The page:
Statistical Inference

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Statistics are the foundations of Data Analysis. Understanding the key concepts in statistics is essential to be an effective Data Scientist.

We will have several posts to cover important concepts in Statistical Inference.

Statistical Inference is defined as the the process of deducing properties of an underlying distribution by analysis of data.

Several tools are key to the use of statistical inference. Recognizing them helps us to have a holistic view of Statistics.

  • Randomization:
    • Concerned with balancing unobserved variables that may confound inferences of interest.
  • Random sampling:
    • Concerned with obtaining data that is representative of the population of interest.
  • Sampling models:
    • Concerned with creating a model for the sampling process, the most common is so called “iid”.
  • Hypothesis testing:
    • Concerned with decision making in the presence of uncertainty.
  • Confidence intervals:
    • Concerned with quantifying uncertainty in estimation.
  • Probability models:
    • A formal connection between the data and a population of interest. Often probability models are assumed or are approximated.
  • Study design:
    • the process of designing an experiment to minimize biases and variability.
  • Nonparametric bootstrapping:
    • The process of using the data to, with minimal probability model assumptions, create inferences.
  • Permutation, randomization and exchangeability testing:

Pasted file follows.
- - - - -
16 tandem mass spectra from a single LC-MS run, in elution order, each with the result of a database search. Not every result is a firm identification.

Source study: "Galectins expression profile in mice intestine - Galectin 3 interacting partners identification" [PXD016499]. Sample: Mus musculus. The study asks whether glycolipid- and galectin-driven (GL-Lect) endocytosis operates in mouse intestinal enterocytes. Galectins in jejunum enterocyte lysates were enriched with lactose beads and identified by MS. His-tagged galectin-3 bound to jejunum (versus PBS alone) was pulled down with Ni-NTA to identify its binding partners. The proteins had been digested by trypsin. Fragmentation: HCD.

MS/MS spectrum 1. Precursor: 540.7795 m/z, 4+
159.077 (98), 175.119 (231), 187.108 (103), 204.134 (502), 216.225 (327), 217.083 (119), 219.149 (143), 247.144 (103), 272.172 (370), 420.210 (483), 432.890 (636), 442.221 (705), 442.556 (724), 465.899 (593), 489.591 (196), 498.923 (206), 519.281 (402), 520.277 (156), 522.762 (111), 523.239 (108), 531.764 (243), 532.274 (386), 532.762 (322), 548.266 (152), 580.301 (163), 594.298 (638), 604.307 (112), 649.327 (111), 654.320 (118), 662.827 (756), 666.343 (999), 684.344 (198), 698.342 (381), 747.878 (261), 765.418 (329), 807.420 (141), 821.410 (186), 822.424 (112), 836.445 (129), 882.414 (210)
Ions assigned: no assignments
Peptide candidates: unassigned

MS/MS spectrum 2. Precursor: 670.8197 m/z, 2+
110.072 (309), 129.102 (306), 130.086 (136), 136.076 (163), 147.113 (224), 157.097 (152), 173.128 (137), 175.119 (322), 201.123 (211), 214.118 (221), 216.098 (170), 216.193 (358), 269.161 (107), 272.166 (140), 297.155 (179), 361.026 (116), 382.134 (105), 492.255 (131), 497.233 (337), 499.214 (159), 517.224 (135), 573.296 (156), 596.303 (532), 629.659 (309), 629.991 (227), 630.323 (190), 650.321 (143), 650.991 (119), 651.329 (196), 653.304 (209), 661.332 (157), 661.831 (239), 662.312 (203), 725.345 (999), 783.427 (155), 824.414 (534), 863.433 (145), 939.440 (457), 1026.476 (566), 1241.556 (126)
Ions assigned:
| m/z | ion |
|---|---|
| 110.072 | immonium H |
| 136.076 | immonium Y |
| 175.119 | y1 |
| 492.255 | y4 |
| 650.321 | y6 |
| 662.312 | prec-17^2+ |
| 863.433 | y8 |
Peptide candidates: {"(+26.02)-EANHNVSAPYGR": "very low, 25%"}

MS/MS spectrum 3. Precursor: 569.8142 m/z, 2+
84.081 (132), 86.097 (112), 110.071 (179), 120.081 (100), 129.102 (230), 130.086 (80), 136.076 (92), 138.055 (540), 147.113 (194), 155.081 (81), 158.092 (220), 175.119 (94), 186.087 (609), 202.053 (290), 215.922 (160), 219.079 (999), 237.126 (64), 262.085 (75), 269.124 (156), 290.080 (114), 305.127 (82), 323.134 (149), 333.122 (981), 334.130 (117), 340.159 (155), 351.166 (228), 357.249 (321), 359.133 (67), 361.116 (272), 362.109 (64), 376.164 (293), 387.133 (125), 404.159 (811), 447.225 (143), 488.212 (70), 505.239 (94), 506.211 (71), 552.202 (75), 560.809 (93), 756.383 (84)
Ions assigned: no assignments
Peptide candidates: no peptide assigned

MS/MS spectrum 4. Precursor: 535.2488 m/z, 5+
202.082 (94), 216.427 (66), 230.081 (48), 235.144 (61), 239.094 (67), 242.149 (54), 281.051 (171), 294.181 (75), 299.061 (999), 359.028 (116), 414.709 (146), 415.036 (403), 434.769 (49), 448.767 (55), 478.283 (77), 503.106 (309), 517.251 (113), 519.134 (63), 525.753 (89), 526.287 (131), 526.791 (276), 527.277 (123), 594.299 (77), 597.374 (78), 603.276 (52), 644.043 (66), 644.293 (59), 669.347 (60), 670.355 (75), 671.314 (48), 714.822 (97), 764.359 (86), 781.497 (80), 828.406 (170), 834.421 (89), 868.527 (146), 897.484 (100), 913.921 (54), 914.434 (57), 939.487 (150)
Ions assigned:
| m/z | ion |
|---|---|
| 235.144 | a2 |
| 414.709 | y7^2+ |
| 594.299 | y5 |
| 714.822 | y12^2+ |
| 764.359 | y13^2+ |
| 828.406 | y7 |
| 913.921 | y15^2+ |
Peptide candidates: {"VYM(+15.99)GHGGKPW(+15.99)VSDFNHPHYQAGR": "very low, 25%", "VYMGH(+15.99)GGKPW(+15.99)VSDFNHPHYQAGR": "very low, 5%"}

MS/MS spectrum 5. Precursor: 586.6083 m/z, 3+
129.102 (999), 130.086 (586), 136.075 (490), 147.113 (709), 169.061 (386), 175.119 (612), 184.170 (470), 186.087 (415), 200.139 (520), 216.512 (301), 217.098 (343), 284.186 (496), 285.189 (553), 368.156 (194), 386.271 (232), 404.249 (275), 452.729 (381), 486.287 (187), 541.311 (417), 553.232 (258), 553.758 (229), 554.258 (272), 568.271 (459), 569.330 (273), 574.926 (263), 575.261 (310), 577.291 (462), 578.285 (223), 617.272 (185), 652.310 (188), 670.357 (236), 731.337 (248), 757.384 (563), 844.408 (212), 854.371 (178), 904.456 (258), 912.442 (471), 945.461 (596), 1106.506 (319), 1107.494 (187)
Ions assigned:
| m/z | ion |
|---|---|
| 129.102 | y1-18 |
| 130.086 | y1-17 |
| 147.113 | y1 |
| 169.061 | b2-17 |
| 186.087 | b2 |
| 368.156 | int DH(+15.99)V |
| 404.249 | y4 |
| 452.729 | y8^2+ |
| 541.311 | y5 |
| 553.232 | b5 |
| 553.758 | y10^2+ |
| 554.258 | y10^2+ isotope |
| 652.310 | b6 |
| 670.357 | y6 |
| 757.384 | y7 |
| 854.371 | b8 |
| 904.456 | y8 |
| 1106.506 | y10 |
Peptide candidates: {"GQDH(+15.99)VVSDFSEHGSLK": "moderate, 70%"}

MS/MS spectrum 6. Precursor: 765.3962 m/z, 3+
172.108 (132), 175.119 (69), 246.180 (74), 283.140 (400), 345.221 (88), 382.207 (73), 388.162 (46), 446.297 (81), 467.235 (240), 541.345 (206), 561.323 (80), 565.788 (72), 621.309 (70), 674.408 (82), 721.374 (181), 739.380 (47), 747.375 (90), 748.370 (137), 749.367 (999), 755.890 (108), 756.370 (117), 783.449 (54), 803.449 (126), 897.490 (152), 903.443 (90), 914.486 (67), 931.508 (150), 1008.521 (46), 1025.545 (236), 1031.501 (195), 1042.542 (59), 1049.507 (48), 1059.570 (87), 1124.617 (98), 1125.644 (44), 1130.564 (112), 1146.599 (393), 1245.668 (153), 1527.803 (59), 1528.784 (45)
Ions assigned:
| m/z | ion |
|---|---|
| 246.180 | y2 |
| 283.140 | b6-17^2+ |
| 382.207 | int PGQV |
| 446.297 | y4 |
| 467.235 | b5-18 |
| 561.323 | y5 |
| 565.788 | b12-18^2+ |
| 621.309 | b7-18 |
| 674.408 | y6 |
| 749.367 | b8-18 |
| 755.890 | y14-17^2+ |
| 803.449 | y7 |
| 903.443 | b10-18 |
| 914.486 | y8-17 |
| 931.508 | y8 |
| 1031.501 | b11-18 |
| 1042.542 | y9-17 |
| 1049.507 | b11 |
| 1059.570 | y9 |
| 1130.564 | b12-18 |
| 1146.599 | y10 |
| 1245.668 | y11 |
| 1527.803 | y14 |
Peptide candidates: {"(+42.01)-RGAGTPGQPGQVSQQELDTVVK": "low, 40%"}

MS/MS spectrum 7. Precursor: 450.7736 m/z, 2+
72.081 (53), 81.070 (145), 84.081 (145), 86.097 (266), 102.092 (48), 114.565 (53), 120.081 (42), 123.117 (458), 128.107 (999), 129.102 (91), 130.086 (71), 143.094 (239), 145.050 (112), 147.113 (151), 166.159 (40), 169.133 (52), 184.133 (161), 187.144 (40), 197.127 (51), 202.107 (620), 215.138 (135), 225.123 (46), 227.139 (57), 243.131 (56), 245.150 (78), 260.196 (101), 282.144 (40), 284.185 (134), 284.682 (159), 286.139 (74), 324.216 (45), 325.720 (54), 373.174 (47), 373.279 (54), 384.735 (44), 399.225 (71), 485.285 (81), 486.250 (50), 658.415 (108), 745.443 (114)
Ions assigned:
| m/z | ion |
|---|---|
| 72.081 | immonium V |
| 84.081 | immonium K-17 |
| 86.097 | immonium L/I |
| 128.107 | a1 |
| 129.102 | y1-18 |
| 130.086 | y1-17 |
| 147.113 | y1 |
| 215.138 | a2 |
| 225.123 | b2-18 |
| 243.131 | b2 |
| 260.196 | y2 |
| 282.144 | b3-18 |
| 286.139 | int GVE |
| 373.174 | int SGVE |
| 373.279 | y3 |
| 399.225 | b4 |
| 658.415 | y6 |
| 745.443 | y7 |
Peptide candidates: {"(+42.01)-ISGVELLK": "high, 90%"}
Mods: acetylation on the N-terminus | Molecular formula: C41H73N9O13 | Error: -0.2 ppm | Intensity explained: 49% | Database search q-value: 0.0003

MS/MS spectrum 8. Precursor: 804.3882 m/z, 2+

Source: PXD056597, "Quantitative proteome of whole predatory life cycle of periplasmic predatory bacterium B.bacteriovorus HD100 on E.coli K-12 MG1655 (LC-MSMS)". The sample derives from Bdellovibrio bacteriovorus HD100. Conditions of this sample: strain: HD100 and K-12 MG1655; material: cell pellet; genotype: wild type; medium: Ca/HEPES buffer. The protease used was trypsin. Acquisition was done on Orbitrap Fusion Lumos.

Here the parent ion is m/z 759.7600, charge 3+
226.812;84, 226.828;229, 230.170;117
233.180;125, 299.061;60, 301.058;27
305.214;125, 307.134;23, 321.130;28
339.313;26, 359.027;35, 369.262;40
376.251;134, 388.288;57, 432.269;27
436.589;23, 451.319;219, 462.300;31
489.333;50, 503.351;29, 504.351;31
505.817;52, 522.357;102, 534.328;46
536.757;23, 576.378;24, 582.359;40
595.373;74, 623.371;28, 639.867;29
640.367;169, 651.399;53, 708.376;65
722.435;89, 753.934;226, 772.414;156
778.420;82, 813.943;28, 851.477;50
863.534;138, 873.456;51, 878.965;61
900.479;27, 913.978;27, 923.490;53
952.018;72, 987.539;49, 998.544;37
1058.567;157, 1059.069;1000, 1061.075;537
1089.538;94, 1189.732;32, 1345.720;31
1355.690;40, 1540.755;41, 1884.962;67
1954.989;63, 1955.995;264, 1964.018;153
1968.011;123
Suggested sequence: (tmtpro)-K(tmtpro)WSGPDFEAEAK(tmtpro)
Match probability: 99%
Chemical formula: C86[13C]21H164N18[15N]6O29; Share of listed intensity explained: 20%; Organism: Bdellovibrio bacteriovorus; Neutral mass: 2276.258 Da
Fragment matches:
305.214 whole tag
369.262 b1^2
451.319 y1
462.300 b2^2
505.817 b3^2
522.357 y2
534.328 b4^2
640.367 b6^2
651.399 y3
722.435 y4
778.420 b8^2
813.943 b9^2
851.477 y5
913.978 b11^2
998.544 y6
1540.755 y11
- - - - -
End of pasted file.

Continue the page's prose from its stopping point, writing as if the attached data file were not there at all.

• the process of using data permutations to perform inferences.


Probability forms the foundation for almost all treatments of statistical inference.

  • The probability that nothing occurs is 0
  • The probability that something occurs is 1
  • The probability of something is 1 minus the probability that the opposite occurs
  • The probability of at least one of two (or more) things that can not simultaneously occur (mutually exclusive) is the sum of their respective probabilities
  • For any two events the probability that at least one occurs is the sum of their probabilities minus their intersection.
\[\mathsf{ P(A \cup B) = P(A) + P(B) - P( A \cap B ) }\]

Random Variables

A random variable is a numerical outcome of an experiment. The random variables broadly come in two varieties :

  • Discrete random variables : takes only a countable number of possibilities
  • Continuous random variables : These can take any value on the real line.

Q: If you had a ruler of infinite precision, would measuring the height of adults around the world be continuous or discrete? A: Continuous

Q: Is the drawing of a hand of cards continuous or discrete? A: Discrete

Some gambling experiments like the tossing of a coin and the rolling of a die produce random variables.

We need convenient mathematical functions to model the probabilities of these random variables . They take possible values of the random variables, and assign the associated probabilities.

Probability Mass Function (PMF)

This function is associated with a discrete random variable. A probability mass function evaluated at a value corresponds to the probability that a random variable takes that value. To be a valid pmf a function, , must satisfy following conditions:

  1. It must always be larger than or equal to 0.